In the reading and listening parts of the test, there are many different question types. You may find some easier than others. Practise all the different types which you may have to answer in the exam and focus on the ones which you find more difficult. Think about techniques you can use to help you. For example, with many question types, predicting the answers beforehand can be a good method. With others, underlining key words and listening out for or underlining synonyms in the reading text works better.
This may seem obvious but you’d be amazed at how many times students make mistakes which, with a little more care and attention, could have been avoided. For example, if the instruction says no more than 3 words, this includes things like prepositions, contractions and articles. Make sure you follow the instructions. With questions like these (short answer and also sentence completion types), the words you require will either be in the recording (listening) or in the text (reading). If the word is in the reading text, do not change it – copy the spelling. If you don’t spell a word correctly that is written in the text on the question paper, this is a needless way to lose marks. With things like sentence, note or summary completion, always read through again after you’ve completed the task. The text should be grammatically correct and you shouldn’t repeat words that are already provided in the stem.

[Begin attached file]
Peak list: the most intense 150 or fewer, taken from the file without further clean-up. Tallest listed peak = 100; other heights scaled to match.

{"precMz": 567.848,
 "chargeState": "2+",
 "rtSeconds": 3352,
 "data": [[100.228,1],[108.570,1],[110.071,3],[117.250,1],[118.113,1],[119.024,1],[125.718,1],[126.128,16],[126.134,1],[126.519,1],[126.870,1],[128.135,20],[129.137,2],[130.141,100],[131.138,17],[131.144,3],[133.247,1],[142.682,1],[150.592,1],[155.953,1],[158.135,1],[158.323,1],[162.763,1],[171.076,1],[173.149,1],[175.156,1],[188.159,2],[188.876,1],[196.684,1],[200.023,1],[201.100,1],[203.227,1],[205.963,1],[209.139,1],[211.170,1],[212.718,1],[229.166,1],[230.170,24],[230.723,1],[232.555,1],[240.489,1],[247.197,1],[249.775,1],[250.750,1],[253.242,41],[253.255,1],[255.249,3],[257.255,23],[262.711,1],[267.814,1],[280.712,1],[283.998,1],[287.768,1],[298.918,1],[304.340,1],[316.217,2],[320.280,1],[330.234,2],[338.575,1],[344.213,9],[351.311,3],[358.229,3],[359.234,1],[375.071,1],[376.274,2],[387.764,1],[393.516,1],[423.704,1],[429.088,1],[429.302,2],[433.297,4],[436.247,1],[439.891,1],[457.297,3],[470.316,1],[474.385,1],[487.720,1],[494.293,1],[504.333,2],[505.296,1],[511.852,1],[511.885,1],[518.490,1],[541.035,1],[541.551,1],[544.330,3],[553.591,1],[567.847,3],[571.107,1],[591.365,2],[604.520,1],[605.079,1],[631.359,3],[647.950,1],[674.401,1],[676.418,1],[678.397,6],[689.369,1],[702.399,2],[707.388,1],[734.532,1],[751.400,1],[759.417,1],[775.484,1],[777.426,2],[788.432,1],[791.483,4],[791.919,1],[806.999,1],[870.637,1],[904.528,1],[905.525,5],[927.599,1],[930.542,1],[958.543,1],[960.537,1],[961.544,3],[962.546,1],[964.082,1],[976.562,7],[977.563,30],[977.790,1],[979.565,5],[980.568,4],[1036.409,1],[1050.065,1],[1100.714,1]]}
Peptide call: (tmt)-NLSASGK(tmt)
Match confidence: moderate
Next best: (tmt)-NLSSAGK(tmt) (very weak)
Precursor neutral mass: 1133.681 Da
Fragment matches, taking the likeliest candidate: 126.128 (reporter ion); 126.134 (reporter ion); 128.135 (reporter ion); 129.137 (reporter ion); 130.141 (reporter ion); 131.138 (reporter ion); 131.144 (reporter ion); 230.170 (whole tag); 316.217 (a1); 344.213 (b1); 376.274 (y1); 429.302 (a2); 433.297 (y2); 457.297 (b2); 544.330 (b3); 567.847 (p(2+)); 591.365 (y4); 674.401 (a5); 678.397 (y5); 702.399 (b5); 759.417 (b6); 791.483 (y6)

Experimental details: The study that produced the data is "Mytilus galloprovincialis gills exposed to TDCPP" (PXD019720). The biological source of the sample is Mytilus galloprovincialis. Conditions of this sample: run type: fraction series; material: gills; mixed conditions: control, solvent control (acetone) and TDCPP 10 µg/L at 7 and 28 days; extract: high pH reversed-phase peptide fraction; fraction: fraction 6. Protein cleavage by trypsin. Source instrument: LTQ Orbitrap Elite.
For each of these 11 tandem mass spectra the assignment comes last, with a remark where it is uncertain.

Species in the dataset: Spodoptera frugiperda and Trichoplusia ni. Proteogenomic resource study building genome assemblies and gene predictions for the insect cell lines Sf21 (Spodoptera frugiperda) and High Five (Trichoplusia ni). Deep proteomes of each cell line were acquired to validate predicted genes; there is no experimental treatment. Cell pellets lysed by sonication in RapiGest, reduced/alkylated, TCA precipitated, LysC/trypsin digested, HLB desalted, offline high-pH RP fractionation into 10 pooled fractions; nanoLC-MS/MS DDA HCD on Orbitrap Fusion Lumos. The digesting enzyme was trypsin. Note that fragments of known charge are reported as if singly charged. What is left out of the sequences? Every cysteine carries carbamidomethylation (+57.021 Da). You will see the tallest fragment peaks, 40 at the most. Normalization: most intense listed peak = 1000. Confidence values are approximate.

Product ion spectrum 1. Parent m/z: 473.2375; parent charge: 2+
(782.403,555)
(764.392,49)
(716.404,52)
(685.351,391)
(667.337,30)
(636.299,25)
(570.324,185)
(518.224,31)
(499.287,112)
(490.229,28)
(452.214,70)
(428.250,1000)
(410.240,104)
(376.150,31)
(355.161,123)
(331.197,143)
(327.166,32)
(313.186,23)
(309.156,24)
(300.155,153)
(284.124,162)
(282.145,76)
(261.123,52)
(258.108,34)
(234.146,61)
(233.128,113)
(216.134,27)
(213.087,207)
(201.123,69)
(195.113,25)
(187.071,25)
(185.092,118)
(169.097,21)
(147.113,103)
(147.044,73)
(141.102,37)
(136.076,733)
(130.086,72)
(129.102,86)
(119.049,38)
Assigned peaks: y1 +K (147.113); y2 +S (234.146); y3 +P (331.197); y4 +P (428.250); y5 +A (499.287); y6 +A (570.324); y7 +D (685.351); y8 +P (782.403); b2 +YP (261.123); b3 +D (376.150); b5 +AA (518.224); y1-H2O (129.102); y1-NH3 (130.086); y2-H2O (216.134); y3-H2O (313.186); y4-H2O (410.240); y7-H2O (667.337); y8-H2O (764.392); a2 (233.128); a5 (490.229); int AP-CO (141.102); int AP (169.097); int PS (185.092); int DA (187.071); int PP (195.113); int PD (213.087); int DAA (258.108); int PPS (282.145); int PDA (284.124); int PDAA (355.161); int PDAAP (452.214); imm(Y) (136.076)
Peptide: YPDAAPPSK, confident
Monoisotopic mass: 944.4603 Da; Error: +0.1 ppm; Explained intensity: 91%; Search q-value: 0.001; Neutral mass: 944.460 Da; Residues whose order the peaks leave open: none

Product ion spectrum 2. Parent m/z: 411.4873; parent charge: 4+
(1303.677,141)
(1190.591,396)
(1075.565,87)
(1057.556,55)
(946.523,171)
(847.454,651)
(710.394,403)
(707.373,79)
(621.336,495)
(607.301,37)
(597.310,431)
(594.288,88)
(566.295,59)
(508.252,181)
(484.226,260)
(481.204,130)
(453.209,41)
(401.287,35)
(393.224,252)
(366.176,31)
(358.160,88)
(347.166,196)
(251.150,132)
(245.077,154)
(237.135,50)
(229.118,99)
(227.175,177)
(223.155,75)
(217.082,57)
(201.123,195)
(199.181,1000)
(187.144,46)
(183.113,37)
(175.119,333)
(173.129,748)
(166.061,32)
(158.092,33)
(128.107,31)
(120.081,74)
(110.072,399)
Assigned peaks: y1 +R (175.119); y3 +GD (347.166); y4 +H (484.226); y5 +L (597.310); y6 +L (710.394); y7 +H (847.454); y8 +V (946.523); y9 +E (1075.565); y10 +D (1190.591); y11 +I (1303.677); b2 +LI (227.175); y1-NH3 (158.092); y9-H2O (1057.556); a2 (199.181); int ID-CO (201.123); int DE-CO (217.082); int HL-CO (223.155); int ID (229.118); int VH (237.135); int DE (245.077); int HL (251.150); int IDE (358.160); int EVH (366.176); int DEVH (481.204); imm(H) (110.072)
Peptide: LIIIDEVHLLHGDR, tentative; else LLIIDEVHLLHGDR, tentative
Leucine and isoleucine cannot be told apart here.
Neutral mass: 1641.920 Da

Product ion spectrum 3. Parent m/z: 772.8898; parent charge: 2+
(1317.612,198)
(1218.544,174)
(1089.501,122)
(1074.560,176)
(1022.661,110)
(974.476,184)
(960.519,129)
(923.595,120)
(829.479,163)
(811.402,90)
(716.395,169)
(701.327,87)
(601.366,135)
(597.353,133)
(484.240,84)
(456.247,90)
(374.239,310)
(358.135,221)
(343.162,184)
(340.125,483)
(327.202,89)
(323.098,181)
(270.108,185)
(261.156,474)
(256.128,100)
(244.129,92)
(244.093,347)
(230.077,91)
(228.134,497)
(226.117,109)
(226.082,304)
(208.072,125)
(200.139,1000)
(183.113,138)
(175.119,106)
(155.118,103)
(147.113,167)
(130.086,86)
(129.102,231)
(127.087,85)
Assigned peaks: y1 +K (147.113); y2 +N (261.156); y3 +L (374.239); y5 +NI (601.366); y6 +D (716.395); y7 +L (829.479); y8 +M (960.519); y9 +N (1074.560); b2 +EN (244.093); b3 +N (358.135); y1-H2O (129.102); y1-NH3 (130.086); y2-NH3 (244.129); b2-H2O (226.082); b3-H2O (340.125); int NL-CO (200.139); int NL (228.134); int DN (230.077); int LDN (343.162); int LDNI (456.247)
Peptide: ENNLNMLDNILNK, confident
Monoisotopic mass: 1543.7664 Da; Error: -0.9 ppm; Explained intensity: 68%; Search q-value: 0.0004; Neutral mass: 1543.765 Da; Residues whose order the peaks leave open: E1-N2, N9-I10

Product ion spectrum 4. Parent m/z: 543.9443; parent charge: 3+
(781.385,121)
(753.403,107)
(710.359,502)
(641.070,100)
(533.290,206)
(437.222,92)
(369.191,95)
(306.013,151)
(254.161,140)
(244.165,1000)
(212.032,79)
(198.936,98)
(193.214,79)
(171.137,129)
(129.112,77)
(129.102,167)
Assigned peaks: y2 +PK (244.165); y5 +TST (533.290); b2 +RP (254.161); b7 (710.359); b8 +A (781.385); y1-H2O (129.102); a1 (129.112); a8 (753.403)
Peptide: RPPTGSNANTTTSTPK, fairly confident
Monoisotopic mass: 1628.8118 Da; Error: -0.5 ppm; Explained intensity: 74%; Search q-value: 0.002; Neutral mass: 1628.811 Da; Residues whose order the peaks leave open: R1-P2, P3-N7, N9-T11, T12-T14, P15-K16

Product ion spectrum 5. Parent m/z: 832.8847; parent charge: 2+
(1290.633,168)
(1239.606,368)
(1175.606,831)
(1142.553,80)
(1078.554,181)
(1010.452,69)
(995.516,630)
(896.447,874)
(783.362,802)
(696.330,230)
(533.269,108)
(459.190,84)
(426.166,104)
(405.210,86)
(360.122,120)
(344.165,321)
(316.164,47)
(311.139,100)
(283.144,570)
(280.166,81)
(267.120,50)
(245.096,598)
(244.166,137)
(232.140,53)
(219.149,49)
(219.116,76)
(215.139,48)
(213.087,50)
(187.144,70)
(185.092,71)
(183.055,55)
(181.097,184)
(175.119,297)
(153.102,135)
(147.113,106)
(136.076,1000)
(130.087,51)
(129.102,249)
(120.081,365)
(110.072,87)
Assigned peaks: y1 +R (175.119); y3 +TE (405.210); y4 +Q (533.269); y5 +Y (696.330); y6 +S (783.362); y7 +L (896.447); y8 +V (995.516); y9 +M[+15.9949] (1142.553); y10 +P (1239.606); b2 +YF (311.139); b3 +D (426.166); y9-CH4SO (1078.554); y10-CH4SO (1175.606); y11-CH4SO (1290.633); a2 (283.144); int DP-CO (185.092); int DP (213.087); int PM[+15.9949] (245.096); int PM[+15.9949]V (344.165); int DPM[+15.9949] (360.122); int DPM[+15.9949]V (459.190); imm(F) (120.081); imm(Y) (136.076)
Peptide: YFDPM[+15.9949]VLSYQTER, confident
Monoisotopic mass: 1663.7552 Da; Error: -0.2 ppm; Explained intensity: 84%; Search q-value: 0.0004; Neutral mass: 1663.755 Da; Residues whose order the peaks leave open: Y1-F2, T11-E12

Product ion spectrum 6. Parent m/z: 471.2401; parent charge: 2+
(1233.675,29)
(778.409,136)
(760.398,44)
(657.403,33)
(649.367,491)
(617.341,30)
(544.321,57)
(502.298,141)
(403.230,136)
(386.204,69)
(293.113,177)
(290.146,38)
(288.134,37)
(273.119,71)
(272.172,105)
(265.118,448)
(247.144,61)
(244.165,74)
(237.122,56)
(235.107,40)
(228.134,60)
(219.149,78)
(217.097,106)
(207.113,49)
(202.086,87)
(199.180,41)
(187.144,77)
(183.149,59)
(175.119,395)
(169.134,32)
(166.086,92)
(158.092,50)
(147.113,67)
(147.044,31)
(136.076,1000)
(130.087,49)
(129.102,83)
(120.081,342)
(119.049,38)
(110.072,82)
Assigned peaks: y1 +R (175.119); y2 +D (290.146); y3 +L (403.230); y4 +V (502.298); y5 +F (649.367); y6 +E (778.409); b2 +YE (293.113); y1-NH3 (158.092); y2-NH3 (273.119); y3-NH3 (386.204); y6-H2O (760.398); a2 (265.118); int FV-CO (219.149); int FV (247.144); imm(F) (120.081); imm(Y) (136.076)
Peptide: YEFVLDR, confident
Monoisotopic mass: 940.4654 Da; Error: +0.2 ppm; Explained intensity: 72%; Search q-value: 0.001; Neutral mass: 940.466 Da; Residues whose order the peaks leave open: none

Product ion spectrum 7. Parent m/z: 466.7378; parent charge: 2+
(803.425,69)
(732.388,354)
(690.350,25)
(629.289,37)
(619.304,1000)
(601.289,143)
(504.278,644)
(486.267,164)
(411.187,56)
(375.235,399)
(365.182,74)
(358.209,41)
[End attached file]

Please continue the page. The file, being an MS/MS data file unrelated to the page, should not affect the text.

With a test like this, it’s impossible to predict the vocabulary topics you’ll be tested on so you can’t really prepare for this. However, there is some language that will always be useful to you. For example, in part 1 of the writing, you’ll always be asked to summarise data, therefore it is essential that you learn how to describe trends (e.g. “the level has increased steadily”/ “there has been a gradual decline” etc). Phrases you’ll need to summarise are also important such as “to sum up” or “overall”. The same goes for the essay (writing section part 2). Connecting phrases like “however”, “in addition” as well as passive structures for describing common ideas (e.g. “It is widely believed that…”) will always come in useful, so learn them. But remember, you must understand the grammar and meaning of the vocabulary you use as there is nothing more confusing for a reader than lots of complex words used in an inappropriate way.
Patrick prepares students for the IELTS exam at our school in the centre of Manchester, UK. If you wish to attend Patrick’s lessons, please email firstname.lastname@example.org